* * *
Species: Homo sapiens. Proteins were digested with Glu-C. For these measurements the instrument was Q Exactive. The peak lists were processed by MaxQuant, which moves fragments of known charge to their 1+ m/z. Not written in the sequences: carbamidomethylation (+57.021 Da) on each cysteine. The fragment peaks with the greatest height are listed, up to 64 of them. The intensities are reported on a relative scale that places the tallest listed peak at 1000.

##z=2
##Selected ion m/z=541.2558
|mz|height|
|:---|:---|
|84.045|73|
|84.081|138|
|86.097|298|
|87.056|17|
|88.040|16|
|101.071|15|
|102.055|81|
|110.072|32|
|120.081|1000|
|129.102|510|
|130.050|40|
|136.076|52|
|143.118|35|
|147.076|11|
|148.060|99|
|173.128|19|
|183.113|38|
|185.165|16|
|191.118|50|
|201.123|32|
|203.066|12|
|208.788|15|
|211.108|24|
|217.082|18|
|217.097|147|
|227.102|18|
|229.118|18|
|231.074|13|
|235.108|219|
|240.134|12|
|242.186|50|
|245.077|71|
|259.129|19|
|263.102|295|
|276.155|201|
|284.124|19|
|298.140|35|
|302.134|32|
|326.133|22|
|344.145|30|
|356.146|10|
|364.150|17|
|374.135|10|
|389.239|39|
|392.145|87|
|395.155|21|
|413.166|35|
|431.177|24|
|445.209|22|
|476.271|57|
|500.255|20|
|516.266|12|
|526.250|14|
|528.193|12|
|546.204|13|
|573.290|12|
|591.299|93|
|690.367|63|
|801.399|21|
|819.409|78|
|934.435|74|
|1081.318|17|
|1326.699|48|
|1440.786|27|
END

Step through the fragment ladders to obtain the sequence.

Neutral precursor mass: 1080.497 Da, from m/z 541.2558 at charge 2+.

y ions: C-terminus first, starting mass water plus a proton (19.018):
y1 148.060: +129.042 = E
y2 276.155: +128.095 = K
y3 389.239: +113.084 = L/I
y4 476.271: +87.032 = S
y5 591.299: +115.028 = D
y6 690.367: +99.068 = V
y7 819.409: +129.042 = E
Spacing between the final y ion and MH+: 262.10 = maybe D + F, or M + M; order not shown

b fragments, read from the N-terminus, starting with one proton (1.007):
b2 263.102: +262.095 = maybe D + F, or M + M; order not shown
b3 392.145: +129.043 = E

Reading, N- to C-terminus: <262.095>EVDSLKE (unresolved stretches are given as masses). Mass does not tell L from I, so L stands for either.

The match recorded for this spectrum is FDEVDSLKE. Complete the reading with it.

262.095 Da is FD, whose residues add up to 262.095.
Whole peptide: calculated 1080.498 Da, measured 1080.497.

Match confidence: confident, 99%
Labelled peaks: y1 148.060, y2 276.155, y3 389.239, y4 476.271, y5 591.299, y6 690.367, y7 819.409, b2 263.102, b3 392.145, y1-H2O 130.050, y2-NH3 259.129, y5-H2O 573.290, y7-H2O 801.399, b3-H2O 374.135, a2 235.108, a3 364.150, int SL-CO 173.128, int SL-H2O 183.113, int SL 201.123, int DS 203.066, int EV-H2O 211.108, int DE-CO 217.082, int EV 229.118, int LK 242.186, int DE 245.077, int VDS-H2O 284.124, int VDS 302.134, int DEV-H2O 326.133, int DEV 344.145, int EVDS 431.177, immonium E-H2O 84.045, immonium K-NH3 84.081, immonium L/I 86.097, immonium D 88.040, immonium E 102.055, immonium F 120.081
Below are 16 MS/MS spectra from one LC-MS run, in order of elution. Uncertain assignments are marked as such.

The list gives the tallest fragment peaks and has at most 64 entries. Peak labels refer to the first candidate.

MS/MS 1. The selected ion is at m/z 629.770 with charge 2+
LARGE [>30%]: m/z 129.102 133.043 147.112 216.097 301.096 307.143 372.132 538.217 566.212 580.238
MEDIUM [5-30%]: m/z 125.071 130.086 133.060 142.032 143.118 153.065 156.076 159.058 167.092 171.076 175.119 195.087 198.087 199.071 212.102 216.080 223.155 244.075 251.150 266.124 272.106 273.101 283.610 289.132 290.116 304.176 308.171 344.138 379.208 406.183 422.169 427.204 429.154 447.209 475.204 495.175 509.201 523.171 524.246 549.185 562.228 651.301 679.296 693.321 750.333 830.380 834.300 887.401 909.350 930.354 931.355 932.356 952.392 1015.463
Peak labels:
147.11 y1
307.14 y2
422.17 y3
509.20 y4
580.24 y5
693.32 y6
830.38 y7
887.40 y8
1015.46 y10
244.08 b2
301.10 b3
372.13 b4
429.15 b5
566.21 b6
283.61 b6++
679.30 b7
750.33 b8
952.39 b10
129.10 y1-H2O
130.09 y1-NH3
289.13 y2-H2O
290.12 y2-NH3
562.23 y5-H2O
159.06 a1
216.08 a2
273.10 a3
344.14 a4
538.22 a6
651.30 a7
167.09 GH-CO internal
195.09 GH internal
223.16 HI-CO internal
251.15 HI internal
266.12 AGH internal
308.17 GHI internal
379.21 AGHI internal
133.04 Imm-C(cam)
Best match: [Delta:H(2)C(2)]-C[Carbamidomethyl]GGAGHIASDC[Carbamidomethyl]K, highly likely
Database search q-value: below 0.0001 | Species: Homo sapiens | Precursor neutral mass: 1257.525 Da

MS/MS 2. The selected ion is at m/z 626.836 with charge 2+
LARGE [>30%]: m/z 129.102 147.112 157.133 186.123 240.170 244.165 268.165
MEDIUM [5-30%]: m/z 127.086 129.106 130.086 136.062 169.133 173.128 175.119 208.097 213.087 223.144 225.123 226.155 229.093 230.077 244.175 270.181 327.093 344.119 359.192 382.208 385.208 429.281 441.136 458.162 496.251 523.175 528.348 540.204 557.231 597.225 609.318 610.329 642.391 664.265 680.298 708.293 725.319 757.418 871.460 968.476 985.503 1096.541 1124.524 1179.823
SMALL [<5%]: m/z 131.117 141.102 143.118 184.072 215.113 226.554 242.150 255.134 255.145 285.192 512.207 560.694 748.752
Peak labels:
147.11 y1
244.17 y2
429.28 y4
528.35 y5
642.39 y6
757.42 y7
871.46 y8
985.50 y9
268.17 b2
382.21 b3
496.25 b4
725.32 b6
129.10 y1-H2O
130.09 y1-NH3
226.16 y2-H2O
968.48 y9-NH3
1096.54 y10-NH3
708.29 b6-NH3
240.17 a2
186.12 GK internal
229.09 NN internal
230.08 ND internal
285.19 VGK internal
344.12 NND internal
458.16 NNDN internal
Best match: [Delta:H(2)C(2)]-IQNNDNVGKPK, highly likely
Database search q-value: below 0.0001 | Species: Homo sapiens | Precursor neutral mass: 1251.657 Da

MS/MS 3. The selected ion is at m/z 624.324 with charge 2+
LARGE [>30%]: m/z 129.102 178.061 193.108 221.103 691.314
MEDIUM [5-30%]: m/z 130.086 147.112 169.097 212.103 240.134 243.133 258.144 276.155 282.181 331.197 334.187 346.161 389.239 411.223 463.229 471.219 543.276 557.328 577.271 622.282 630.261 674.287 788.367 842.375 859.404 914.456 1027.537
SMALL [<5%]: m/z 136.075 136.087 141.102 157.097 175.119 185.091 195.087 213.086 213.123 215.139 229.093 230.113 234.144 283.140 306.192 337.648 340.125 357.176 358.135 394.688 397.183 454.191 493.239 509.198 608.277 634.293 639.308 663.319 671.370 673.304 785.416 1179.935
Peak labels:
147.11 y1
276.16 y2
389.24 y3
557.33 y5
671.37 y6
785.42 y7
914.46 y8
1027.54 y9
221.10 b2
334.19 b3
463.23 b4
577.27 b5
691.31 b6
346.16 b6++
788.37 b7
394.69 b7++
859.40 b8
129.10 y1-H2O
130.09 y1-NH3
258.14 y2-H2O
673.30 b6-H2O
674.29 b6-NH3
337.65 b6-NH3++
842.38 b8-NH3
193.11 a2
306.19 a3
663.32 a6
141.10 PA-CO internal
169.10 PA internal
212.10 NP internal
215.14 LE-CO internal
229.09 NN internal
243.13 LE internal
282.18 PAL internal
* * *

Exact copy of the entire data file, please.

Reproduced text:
Species: Homo sapiens. Proteins were digested with Glu-C. For these measurements the instrument was Q Exactive. The peak lists were processed by MaxQuant, which moves fragments of known charge to their 1+ m/z. Not written in the sequences: carbamidomethylation (+57.021 Da) on each cysteine. The fragment peaks with the greatest height are listed, up to 64 of them. The intensities are reported on a relative scale that places the tallest listed peak at 1000.

##z=2
##Selected ion m/z=541.2558
|mz|height|
|:---|:---|
|84.045|73|
|84.081|138|
|86.097|298|
|87.056|17|
|88.040|16|
|101.071|15|
|102.055|81|
|110.072|32|
|120.081|1000|
|129.102|510|
|130.050|40|
|136.076|52|
|143.118|35|
|147.076|11|
|148.060|99|
|173.128|19|
|183.113|38|
|185.165|16|
|191.118|50|
|201.123|32|
|203.066|12|
|208.788|15|
|211.108|24|
|217.082|18|
|217.097|147|
|227.102|18|
|229.118|18|
|231.074|13|
|235.108|219|
|240.134|12|
|242.186|50|
|245.077|71|
|259.129|19|
|263.102|295|
|276.155|201|
|284.124|19|
|298.140|35|
|302.134|32|
|326.133|22|
|344.145|30|
|356.146|10|
|364.150|17|
|374.135|10|
|389.239|39|
|392.145|87|
|395.155|21|
|413.166|35|
|431.177|24|
|445.209|22|
|476.271|57|
|500.255|20|
|516.266|12|
|526.250|14|
|528.193|12|
|546.204|13|
|573.290|12|
|591.299|93|
|690.367|63|
|801.399|21|
|819.409|78|
|934.435|74|
|1081.318|17|
|1326.699|48|
|1440.786|27|
END

Step through the fragment ladders to obtain the sequence.

Neutral precursor mass: 1080.497 Da, from m/z 541.2558 at charge 2+.

y ions: C-terminus first, starting mass water plus a proton (19.018):
y1 148.060: +129.042 = E
y2 276.155: +128.095 = K
y3 389.239: +113.084 = L/I
y4 476.271: +87.032 = S
y5 591.299: +115.028 = D
y6 690.367: +99.068 = V
y7 819.409: +129.042 = E
Spacing between the final y ion and MH+: 262.10 = maybe D + F, or M + M; order not shown

b fragments, read from the N-terminus, starting with one proton (1.007):
b2 263.102: +262.095 = maybe D + F, or M + M; order not shown
b3 392.145: +129.043 = E

Reading, N- to C-terminus: <262.095>EVDSLKE (unresolved stretches are given as masses). Mass does not tell L from I, so L stands for either.

The match recorded for this spectrum is FDEVDSLKE. Complete the reading with it.

262.095 Da is FD, whose residues add up to 262.095.
Whole peptide: calculated 1080.498 Da, measured 1080.497.

Match confidence: confident, 99%
Labelled peaks: y1 148.060, y2 276.155, y3 389.239, y4 476.271, y5 591.299, y6 690.367, y7 819.409, b2 263.102, b3 392.145, y1-H2O 130.050, y2-NH3 259.129, y5-H2O 573.290, y7-H2O 801.399, b3-H2O 374.135, a2 235.108, a3 364.150, int SL-CO 173.128, int SL-H2O 183.113, int SL 201.123, int DS 203.066, int EV-H2O 211.108, int DE-CO 217.082, int EV 229.118, int LK 242.186, int DE 245.077, int VDS-H2O 284.124, int VDS 302.134, int DEV-H2O 326.133, int DEV 344.145, int EVDS 431.177, immonium E-H2O 84.045, immonium K-NH3 84.081, immonium L/I 86.097, immonium D 88.040, immonium E 102.055, immonium F 120.081
Below are 16 MS/MS spectra from one LC-MS run, in order of elution. Uncertain assignments are marked as such.

The list gives the tallest fragment peaks and has at most 64 entries. Peak labels refer to the first candidate.

MS/MS 1. The selected ion is at m/z 629.770 with charge 2+
LARGE [>30%]: m/z 129.102 133.043 147.112 216.097 301.096 307.143 372.132 538.217 566.212 580.238
MEDIUM [5-30%]: m/z 125.071 130.086 133.060 142.032 143.118 153.065 156.076 159.058 167.092 171.076 175.119 195.087 198.087 199.071 212.102 216.080 223.155 244.075 251.150 266.124 272.106 273.101 283.610 289.132 290.116 304.176 308.171 344.138 379.208 406.183 422.169 427.204 429.154 447.209 475.204 495.175 509.201 523.171 524.246 549.185 562.228 651.301 679.296 693.321 750.333 830.380 834.300 887.401 909.350 930.354 931.355 932.356 952.392 1015.463
Peak labels:
147.11 y1
307.14 y2
422.17 y3
509.20 y4
580.24 y5
693.32 y6
830.38 y7
887.40 y8
1015.46 y10
244.08 b2
301.10 b3
372.13 b4
429.15 b5
566.21 b6
283.61 b6++
679.30 b7
750.33 b8
952.39 b10
129.10 y1-H2O
130.09 y1-NH3
289.13 y2-H2O
290.12 y2-NH3
562.23 y5-H2O
159.06 a1
216.08 a2
273.10 a3
344.14 a4
538.22 a6
651.30 a7
167.09 GH-CO internal
195.09 GH internal
223.16 HI-CO internal
251.15 HI internal
266.12 AGH internal
308.17 GHI internal
379.21 AGHI internal
133.04 Imm-C(cam)
Best match: [Delta:H(2)C(2)]-C[Carbamidomethyl]GGAGHIASDC[Carbamidomethyl]K, highly likely
Database search q-value: below 0.0001 | Species: Homo sapiens | Precursor neutral mass: 1257.525 Da

MS/MS 2. The selected ion is at m/z 626.836 with charge 2+
LARGE [>30%]: m/z 129.102 147.112 157.133 186.123 240.170 244.165 268.165
MEDIUM [5-30%]: m/z 127.086 129.106 130.086 136.062 169.133 173.128 175.119 208.097 213.087 223.144 225.123 226.155 229.093 230.077 244.175 270.181 327.093 344.119 359.192 382.208 385.208 429.281 441.136 458.162 496.251 523.175 528.348 540.204 557.231 597.225 609.318 610.329 642.391 664.265 680.298 708.293 725.319 757.418 871.460 968.476 985.503 1096.541 1124.524 1179.823
SMALL [<5%]: m/z 131.117 141.102 143.118 184.072 215.113 226.554 242.150 255.134 255.145 285.192 512.207 560.694 748.752
Peak labels:
147.11 y1
244.17 y2
429.28 y4
528.35 y5
642.39 y6
757.42 y7
871.46 y8
985.50 y9
268.17 b2
382.21 b3
496.25 b4
725.32 b6
129.10 y1-H2O
130.09 y1-NH3
226.16 y2-H2O
968.48 y9-NH3
1096.54 y10-NH3
708.29 b6-NH3
240.17 a2
186.12 GK internal
229.09 NN internal
230.08 ND internal
285.19 VGK internal
344.12 NND internal
458.16 NNDN internal
Best match: [Delta:H(2)C(2)]-IQNNDNVGKPK, highly likely
Database search q-value: below 0.0001 | Species: Homo sapiens | Precursor neutral mass: 1251.657 Da

MS/MS 3. The selected ion is at m/z 624.324 with charge 2+
LARGE [>30%]: m/z 129.102 178.061 193.108 221.103 691.314
MEDIUM [5-30%]: m/z 130.086 147.112 169.097 212.103 240.134 243.133 258.144 276.155 282.181 331.197 334.187 346.161 389.239 411.223 463.229 471.219 543.276 557.328 577.271 622.282 630.261 674.287 788.367 842.375 859.404 914.456 1027.537
SMALL [<5%]: m/z 136.075 136.087 141.102 157.097 175.119 185.091 195.087 213.086 213.123 215.139 229.093 230.113 234.144 283.140 306.192 337.648 340.125 357.176 358.135 394.688 397.183 454.191 493.239 509.198 608.277 634.293 639.308 663.319 671.370 673.304 785.416 1179.935
Peak labels:
147.11 y1
276.16 y2
389.24 y3
557.33 y5
671.37 y6
785.42 y7
914.46 y8
1027.54 y9
221.10 b2
334.19 b3
463.23 b4
577.27 b5
691.31 b6
346.16 b6++
788.37 b7
394.69 b7++
859.40 b8
129.10 y1-H2O
130.09 y1-NH3
258.14 y2-H2O
673.30 b6-H2O
674.29 b6-NH3
337.65 b6-NH3++
842.38 b8-NH3
193.11 a2
306.19 a3
663.32 a6
141.10 PA-CO internal
169.10 PA internal
212.10 NP internal
215.14 LE-CO internal
229.09 NN internal
243.13 LE internal
282.18 PAL internal